Matthew Norris-Hill was on Countryfile to discuss the excellent partnership work being carried out in and around Selborne, Hampshire.

He spoke about the farmers, conservationists and volunteers working together to provide landscape scale benefits to wildlife.  The group are building on the work by Gilbert White, who monitored and explored the area of Selborne.

Over a number of years the area has been monitored and surveyed and a baseline set.  The group then worked together to decide on a number of projects to improve the connectivity of habitats.


Our Jack Scott Wins BBC Award

Jack Scott, our Assistant Conservation Adviser in Kent, has won the BBC Countryfile Young Countryside Champion for 2023!  Jack was crowned winner at the BBC Food and Farming Awards 2023 ceremony.

Jack won the award for the horticultural work and public engagement initiatives he is involved in.  Alongside working with FWAG he also runs his own horticultural business and hedge and wood planting.  Jack works closely with his supply chains and customers, as well as running educational visits to children and young adults experience agriculture and learn more about farming.

We are all so proud of Jack and all the wonderful work he does!

Emsden Trophy Winner 2023

A Kent producer has been presented with the Kent Farming & Wildlife Advisory Group (FWAG) conservation award for its work supporting farmland birds and rare plant species.

The 2023 Country Land and Business Association (CLA) Emsden Trophy was presented to Watts Farms, a family-run business growing more than 60 different crops, supplying over 500 restaurants as well major retailers and the NHS.


The awards presentation and drinks reception was hosted by last year’s winner, Fidelity Weston of Romshed Farm near Sevenoaks.

On a fine summer evening CLA members and other guests enjoyed a tour led by Fidelity of the 200 acre family farm which is certified Pasture for Life and organic with the Soil Association, farming Hereford cattle, sheep and poultry.

Improving the farm for nature is central to their approach and it is currently in Higher Tier Stewardship with an emphasis on wildflower meadow restoration and woodland edge scrub development.

The stock are on a rotational and part mob grazing system, which Fidelity believes benefits the biodiversity on the farm. She runs educational visits focussing on the soil and the benefit that livestock bring.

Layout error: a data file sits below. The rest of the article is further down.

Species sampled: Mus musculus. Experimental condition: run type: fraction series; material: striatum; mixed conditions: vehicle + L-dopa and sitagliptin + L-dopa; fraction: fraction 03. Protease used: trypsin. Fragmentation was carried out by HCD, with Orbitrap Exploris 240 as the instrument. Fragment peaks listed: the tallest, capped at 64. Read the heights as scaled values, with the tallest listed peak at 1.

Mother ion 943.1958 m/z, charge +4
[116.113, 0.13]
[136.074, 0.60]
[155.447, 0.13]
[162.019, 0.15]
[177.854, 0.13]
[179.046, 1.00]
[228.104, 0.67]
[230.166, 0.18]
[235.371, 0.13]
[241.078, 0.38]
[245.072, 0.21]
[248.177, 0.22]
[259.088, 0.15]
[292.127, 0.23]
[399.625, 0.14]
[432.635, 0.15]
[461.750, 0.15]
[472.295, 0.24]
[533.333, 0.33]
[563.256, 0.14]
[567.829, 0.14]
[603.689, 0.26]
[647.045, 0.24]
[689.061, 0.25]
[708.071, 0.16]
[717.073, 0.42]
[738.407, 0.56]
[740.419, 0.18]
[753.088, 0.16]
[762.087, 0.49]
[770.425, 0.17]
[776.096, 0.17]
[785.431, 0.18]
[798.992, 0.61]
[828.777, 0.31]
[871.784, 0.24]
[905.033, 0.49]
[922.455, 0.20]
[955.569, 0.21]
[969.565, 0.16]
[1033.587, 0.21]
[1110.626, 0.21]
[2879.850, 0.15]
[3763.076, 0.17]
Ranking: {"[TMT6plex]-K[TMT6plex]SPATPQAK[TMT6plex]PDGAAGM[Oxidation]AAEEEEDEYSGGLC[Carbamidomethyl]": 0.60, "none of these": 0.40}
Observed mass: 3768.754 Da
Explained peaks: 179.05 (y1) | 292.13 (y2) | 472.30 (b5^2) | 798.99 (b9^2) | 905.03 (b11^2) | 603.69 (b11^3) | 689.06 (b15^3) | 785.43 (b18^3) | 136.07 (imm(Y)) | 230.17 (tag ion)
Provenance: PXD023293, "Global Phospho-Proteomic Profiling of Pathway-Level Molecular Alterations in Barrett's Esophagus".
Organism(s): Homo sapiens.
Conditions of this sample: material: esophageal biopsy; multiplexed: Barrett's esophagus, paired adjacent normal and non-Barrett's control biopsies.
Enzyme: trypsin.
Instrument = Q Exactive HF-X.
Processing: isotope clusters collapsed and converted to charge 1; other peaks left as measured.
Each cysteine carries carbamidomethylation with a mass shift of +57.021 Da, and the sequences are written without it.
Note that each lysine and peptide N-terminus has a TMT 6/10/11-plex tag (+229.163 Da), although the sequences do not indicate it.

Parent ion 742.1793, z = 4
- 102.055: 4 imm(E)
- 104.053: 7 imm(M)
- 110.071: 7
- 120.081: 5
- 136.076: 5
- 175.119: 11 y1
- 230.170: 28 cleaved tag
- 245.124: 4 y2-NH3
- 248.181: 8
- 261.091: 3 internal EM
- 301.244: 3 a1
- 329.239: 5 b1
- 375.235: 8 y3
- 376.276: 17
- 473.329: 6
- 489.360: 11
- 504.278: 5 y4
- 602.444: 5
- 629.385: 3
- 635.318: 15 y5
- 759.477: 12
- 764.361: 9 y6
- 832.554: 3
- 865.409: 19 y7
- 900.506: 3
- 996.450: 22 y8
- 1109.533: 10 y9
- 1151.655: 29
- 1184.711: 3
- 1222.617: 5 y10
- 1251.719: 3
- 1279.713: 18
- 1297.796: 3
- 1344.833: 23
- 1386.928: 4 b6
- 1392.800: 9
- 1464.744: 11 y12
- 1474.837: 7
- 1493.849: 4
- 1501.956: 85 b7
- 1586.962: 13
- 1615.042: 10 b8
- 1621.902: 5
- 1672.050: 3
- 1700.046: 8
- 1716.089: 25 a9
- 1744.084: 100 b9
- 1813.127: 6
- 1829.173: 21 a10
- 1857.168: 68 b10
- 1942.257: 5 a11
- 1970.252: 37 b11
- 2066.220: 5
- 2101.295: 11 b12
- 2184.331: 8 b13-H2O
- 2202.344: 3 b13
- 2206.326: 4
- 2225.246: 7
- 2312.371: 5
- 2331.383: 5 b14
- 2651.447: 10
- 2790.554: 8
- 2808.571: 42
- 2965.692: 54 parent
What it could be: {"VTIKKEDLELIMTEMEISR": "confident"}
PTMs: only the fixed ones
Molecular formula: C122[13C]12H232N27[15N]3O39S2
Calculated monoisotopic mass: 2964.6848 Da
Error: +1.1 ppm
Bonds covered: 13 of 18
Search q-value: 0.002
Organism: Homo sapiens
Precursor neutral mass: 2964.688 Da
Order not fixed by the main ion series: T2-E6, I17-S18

Keen to ask her visitors on the day what they thought about diversifying and managing grasslands and how to tackle problems such as thistles, Fidelity got plenty of response from FWAG advisers present Debbie Reynolds, Paul Cobb and Jack Scott!

Joe Cottingham, Director at 2023 Emsden recipient Watts Farms, said: “We are absolutely delighted and very proud that Watts Farms has been awarded this year’s Emsden trophy. We very much see ourselves as caretakers of the land we farm for future generations, and as such monitor all of our actions against the environment, to ensure that the baton can be passed on.”

Recent projects include improving soil structure and increasing the pollinator population by introducing legume-rich mixes including phacelia and vetch mixes, and working with Farningham Woods nature reserve to improve habitats which has resulted in a rise in Deptford pinks – an endangered species.

Meanwhile the wetland area helps to increase the dragon fly population that in turn has seen an uplift in birds such as the Hobby that reside along the woodland edges. In recent years Nightjar have also returned.

Kent FWAG adviser Paul Cobb said: “Watts Farms is an excellent example of a modern efficient farm business supplying to a demanding market that devotes time and resources to conserving wildlife on its farms.

“The interest and dedication shown by the team at Watts Farms in encouraging and monitoring species of conservation concern such as farmland birds and the rare Deptford Pink is really inspiring.”

Woodland Creation and Carbon talk, hosted at Newhouse Farm, Hampshire